At number 9 on the second floor, the woman is cleaning the house in silence. She can’t wake up her husband, for she knows what will happen to her. She cleans the house as if she were cleansing her life of its sorrows. These sorrows are many, encrusted like the grease in the extractor fan that hasn’t worked for three years. She swallows back her tears and her visions of what might have been. As long as you have your health all the rest you can endure.
The happy family disbands. Tomorrow the cynicism will continue. Now each couple sets off for home, bad-mouthing the others all the way. Except for the teens, who are sleeping sounder than the children. Little angels.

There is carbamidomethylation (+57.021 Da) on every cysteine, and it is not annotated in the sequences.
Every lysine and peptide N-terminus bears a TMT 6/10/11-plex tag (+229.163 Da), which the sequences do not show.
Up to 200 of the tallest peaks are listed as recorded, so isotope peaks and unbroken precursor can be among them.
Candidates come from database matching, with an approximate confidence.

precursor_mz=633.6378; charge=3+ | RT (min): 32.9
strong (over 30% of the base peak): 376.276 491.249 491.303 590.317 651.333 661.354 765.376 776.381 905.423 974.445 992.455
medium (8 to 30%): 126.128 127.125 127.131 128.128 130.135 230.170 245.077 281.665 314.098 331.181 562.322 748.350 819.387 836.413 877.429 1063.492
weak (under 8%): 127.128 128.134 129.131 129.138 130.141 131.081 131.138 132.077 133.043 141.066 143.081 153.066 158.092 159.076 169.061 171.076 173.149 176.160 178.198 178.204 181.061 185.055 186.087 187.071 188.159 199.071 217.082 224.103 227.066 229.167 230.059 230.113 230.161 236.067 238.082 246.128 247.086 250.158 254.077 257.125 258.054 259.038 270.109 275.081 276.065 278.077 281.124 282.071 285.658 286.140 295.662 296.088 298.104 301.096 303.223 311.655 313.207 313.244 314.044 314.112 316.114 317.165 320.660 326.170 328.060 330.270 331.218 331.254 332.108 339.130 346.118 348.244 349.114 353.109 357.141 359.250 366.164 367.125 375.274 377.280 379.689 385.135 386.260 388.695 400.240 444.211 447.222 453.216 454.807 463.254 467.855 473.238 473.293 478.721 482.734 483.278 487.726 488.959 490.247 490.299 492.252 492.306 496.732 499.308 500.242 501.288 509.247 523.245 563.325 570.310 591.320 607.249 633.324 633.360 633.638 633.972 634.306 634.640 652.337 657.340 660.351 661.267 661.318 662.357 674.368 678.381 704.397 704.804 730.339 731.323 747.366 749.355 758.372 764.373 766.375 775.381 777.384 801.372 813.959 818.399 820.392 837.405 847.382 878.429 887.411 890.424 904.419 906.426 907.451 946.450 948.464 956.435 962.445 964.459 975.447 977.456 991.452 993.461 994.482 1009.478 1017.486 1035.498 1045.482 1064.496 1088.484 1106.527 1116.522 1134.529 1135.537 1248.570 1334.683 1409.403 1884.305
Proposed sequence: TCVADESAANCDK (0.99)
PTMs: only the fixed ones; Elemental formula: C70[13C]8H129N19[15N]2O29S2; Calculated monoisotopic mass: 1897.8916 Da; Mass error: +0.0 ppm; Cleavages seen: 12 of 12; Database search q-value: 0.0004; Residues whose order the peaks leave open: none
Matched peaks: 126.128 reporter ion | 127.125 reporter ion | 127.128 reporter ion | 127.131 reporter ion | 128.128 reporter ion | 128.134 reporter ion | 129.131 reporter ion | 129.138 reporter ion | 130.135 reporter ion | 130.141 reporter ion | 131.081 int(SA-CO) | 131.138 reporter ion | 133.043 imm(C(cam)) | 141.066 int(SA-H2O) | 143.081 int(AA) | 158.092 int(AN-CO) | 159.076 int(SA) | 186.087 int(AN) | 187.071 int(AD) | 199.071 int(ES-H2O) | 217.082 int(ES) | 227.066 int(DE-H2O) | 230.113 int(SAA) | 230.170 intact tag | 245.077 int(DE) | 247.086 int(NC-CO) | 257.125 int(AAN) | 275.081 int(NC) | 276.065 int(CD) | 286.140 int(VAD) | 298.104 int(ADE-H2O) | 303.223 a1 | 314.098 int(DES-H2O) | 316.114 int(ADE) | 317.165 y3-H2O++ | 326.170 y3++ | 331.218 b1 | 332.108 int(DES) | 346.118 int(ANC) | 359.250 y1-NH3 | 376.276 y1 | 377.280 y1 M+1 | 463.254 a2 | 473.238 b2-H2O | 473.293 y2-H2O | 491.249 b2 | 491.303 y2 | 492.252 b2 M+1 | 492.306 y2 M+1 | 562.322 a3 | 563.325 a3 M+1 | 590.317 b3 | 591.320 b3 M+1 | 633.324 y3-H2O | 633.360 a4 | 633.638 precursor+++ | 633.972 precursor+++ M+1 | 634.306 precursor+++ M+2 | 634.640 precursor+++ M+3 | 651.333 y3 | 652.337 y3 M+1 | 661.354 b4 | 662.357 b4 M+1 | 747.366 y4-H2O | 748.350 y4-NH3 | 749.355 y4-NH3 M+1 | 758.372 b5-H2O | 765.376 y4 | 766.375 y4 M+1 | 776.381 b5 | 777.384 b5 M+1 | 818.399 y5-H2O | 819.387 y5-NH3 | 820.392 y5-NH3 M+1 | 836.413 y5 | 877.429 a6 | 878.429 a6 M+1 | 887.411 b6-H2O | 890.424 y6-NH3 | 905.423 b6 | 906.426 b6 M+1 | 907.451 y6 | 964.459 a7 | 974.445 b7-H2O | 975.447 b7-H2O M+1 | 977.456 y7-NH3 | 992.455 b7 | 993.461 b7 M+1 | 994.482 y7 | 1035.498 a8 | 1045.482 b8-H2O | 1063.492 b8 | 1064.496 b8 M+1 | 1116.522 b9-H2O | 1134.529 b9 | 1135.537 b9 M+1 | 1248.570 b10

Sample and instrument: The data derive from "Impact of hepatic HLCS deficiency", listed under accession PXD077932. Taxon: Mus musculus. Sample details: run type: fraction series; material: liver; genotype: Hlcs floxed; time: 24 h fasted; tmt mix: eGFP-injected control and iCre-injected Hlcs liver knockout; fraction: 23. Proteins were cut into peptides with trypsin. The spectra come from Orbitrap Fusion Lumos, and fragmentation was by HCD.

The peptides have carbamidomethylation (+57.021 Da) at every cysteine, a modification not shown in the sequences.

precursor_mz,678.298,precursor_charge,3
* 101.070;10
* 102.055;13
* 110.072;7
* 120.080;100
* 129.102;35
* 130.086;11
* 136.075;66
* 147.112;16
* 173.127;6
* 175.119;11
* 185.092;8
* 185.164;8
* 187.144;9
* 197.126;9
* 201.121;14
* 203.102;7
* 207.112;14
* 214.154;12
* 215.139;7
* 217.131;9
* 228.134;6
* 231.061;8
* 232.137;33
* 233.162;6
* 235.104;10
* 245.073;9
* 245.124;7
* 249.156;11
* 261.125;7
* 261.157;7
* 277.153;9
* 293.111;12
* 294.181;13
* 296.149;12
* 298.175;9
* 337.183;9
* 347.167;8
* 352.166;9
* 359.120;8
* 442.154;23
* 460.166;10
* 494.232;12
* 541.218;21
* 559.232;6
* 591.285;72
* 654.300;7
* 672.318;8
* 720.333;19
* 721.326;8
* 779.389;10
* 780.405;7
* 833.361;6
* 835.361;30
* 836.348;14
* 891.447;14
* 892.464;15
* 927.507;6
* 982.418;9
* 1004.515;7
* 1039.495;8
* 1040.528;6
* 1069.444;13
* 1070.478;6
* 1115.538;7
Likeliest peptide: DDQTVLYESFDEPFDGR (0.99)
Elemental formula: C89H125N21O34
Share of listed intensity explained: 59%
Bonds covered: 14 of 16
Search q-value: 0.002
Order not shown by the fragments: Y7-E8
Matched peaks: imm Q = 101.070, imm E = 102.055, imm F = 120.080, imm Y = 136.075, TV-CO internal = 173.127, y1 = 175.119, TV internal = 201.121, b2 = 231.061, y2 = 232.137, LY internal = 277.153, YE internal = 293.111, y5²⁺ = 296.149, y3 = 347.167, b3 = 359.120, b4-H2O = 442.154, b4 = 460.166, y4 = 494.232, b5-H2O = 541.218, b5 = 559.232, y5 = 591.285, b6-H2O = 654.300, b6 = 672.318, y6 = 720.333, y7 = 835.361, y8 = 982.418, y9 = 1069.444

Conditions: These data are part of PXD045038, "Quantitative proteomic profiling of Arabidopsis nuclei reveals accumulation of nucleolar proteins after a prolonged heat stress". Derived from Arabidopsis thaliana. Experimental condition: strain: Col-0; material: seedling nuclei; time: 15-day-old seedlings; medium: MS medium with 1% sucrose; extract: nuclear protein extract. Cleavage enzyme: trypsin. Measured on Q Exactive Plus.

The man in the building next door calls a taxi. He’s looking forward to getting home and laughing with his partner over the lies they had to tell their respective families. They laugh to conceal their chagrin at not being able to spend that night together. Maybe next year it will be different. Maybe next year they’ll have the courage.
One by one the lights go out and the noise of the car engines fades. Another Christmas Eve has come and gone. There were no miracles to bring instant happiness or solutions to all the problems no one wanted to talk about. In a few hours' time, everything will be as it was before. As it always is.
I wait for the first rays of sun to warm my branches. It doesn’t look like it’s going to rain, now.
*rabanadas is a typical Potuguese Christmas dessert, similar to French Toast